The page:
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St. Jude Radiothon 2024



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He’s a 14-year-old Cleveland public school student facing criminal charges for the first time.

His crime: Fare evasion, for not showing his school-issued RTA bus pass.

The pass was given to him free of charge, just like the one given to thousands of Cleveland Metropolitan School District students every year. They are contained in every student’s school I.D.

Ninth-grader Elijah Whitt was stopped twice this past school year by RTA police after exiting a Rapid train.

The first time, he told an RTA police officer that he had lost his pass. The officer gave the boy a written warning.

In February, Elijah was again stopped by an RTA officer and was found without his pass.

He said he was left confused by the police encounter and never expected to be charged criminally.

“He didn’t say it was a ticket, he said it was a warning,” he said. “So, I thought I was getting a warning.”

RTA police, in fact, issued Elijah a ticket and later sent a letter to his mother demanding she pay a $25 fine. If unpaid after 30 days, criminal fare evasion charges would be brought, the letter warned.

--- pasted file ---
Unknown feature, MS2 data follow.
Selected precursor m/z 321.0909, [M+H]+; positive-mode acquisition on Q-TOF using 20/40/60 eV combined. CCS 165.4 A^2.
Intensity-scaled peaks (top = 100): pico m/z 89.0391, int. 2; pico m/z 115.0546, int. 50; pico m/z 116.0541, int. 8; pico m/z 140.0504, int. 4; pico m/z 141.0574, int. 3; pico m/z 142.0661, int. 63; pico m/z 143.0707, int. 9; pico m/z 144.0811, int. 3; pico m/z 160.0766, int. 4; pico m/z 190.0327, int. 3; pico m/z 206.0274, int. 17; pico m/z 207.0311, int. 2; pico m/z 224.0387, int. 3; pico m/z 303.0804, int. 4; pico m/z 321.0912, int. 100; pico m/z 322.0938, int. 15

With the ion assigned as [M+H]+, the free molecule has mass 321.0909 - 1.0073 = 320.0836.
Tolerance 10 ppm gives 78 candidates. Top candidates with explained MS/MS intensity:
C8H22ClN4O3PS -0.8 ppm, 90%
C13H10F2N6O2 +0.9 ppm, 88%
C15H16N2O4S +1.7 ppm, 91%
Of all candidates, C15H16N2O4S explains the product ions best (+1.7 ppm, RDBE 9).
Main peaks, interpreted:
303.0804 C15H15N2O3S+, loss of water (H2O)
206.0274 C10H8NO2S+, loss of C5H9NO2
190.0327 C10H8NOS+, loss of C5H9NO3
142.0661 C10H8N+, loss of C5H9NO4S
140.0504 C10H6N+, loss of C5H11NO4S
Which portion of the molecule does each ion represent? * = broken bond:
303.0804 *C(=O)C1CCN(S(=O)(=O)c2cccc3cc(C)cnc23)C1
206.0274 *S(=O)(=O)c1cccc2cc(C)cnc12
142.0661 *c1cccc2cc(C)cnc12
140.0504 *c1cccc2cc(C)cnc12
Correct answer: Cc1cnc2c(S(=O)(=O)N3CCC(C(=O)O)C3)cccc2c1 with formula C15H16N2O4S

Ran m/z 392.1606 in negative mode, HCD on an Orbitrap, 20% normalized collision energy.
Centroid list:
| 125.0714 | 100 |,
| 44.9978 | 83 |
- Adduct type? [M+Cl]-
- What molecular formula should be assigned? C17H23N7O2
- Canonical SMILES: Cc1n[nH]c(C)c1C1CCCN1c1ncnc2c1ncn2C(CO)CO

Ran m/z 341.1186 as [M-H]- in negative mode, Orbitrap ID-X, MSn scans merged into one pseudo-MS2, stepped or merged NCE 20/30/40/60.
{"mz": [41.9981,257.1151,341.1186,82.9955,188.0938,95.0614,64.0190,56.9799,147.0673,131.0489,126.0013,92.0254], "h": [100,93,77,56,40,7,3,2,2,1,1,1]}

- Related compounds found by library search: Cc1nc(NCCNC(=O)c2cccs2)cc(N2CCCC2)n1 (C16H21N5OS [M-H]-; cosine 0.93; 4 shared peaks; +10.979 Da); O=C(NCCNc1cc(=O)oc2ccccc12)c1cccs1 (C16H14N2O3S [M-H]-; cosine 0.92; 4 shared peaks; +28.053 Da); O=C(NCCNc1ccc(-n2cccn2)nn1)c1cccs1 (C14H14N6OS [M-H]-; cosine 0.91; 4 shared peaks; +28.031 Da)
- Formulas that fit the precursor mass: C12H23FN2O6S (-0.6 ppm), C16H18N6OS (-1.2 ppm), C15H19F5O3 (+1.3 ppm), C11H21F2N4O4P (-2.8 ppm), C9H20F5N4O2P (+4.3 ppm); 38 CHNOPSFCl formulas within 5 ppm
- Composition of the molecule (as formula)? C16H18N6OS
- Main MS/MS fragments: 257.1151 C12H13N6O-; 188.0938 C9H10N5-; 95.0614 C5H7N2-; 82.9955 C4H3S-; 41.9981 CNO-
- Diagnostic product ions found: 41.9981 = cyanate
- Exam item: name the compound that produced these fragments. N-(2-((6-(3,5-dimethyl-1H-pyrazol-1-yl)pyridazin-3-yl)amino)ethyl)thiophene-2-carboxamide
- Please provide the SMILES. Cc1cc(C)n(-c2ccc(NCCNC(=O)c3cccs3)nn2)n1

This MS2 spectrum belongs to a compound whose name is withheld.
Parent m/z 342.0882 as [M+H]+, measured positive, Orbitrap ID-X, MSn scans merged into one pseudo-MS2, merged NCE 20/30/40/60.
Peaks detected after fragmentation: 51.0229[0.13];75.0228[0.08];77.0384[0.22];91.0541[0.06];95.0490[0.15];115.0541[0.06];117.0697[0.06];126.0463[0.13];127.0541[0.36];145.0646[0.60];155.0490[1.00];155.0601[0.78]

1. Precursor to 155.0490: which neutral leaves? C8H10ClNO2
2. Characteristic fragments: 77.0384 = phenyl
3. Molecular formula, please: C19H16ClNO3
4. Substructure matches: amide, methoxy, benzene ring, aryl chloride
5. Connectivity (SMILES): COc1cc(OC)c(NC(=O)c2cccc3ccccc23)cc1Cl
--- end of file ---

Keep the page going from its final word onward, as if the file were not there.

Leticia Maldonado, Elijah’s mother, said the family moved earlier this year and she never received the single letter sent to her home. RTA made no other effort to contact her.

It wasn’t until last month, when she received a call from the Cuyahoga County Juvenile Court, that she learned her son was facing criminal charges.

She said charging children who forget their passes – free passes at that – is excessive and sends the wrong message.

Elijah is among 45 juveniles charged by RTA with fare evasion in the past three years. Maldonado said she doesn’t understand why he’s being charged when RTA knows he has a free pass.

RTA defends its practice and a spokesperson said the agency has no plans on changing the policy. RTA said the policy is designed to discourage students who receive free passes from sharing it with others seeking a free ride.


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